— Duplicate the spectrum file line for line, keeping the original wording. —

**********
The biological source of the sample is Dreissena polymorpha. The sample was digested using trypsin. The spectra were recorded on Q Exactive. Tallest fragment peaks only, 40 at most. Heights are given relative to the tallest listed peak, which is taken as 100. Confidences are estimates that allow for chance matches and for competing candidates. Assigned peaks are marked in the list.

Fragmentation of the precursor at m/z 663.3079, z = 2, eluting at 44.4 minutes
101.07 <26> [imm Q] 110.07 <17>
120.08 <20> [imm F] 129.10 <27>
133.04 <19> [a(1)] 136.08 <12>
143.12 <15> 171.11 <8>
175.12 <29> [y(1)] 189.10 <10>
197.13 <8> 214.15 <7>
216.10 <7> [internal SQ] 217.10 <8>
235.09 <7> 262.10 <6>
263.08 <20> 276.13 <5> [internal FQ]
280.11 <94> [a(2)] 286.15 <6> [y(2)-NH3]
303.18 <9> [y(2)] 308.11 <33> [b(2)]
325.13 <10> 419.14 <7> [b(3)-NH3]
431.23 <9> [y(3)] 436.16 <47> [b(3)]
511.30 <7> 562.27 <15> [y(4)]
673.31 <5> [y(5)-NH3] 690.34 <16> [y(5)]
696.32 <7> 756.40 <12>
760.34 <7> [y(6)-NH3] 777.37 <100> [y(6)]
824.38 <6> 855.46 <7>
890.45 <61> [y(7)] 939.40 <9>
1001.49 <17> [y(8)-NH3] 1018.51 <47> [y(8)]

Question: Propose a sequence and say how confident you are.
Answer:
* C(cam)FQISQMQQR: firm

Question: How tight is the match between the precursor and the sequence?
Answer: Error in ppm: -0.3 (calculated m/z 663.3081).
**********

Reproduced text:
The biological source of the sample is Dreissena polymorpha. The sample was digested using trypsin. The spectra were recorded on Q Exactive. Tallest fragment peaks only, 40 at most. Heights are given relative to the tallest listed peak, which is taken as 100. Confidences are estimates that allow for chance matches and for competing candidates. Assigned peaks are marked in the list.

Fragmentation of the precursor at m/z 663.3079, z = 2, eluting at 44.4 minutes
101.07 <26> [imm Q] 110.07 <17>
120.08 <20> [imm F] 129.10 <27>
133.04 <19> [a(1)] 136.08 <12>
143.12 <15> 171.11 <8>
175.12 <29> [y(1)] 189.10 <10>
197.13 <8> 214.15 <7>
216.10 <7> [internal SQ] 217.10 <8>
235.09 <7> 262.10 <6>
263.08 <20> 276.13 <5> [internal FQ]
280.11 <94> [a(2)] 286.15 <6> [y(2)-NH3]
303.18 <9> [y(2)] 308.11 <33> [b(2)]
325.13 <10> 419.14 <7> [b(3)-NH3]
431.23 <9> [y(3)] 436.16 <47> [b(3)]
511.30 <7> 562.27 <15> [y(4)]
673.31 <5> [y(5)-NH3] 690.34 <16> [y(5)]
696.32 <7> 756.40 <12>
760.34 <7> [y(6)-NH3] 777.37 <100> [y(6)]
824.38 <6> 855.46 <7>
890.45 <61> [y(7)] 939.40 <9>
1001.49 <17> [y(8)-NH3] 1018.51 <47> [y(8)]

Question: Propose a sequence and say how confident you are.
Answer:
* C(cam)FQISQMQQR: firm

Question: How tight is the match between the precursor and the sequence?
Answer: Error in ppm: -0.3 (calculated m/z 663.3081).